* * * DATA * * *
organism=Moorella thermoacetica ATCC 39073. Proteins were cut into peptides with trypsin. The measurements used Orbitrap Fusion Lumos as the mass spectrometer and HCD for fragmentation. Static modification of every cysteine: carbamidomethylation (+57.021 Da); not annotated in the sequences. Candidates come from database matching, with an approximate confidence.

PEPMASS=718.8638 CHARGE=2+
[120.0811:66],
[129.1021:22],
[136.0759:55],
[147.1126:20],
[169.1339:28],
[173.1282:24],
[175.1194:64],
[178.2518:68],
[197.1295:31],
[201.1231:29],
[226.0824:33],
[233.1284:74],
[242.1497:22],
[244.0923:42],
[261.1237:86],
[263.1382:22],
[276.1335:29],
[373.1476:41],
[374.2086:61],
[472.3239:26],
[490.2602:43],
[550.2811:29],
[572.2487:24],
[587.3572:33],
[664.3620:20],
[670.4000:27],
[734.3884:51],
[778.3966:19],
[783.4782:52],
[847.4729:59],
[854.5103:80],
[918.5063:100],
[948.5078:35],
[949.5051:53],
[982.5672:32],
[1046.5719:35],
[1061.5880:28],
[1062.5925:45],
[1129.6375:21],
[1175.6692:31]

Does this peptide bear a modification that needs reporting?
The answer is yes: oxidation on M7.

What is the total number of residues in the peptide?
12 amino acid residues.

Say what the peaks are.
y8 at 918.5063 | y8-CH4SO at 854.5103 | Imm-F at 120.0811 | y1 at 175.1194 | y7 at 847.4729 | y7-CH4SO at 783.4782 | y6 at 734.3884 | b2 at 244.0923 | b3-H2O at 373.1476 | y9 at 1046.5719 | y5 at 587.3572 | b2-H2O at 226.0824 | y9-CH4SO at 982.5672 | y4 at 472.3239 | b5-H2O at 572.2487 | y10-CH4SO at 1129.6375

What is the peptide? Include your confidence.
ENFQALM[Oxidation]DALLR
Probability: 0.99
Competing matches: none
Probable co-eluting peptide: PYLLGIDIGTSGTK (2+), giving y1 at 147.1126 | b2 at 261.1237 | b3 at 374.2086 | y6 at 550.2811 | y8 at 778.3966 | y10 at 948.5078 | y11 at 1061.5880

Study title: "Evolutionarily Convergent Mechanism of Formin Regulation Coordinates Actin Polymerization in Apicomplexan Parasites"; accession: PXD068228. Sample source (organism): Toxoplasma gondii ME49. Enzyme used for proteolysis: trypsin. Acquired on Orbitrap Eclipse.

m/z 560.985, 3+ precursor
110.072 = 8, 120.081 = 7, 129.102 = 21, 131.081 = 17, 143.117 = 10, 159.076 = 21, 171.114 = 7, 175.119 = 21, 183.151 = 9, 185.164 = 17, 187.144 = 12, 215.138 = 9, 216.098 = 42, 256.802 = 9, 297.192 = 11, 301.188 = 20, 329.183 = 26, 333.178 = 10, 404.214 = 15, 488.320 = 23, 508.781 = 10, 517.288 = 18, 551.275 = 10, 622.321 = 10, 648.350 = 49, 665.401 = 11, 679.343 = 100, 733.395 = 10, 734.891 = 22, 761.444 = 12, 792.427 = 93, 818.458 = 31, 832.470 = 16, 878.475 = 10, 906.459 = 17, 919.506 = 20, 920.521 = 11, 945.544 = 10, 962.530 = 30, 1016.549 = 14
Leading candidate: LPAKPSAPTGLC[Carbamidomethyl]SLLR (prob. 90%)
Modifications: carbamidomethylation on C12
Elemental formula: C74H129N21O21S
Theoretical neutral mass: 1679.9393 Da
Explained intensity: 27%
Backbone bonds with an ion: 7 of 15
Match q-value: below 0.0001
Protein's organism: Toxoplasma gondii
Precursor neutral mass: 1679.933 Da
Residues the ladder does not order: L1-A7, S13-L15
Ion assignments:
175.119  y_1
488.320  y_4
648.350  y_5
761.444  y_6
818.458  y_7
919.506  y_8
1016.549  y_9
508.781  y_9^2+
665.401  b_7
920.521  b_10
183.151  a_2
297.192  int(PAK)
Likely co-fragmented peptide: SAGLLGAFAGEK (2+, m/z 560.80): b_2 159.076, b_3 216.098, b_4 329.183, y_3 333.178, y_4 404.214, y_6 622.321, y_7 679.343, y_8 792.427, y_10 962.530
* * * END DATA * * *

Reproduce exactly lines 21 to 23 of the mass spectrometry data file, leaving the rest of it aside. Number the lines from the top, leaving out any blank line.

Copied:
[374.2086:61],
[472.3239:26],
[490.2602:43],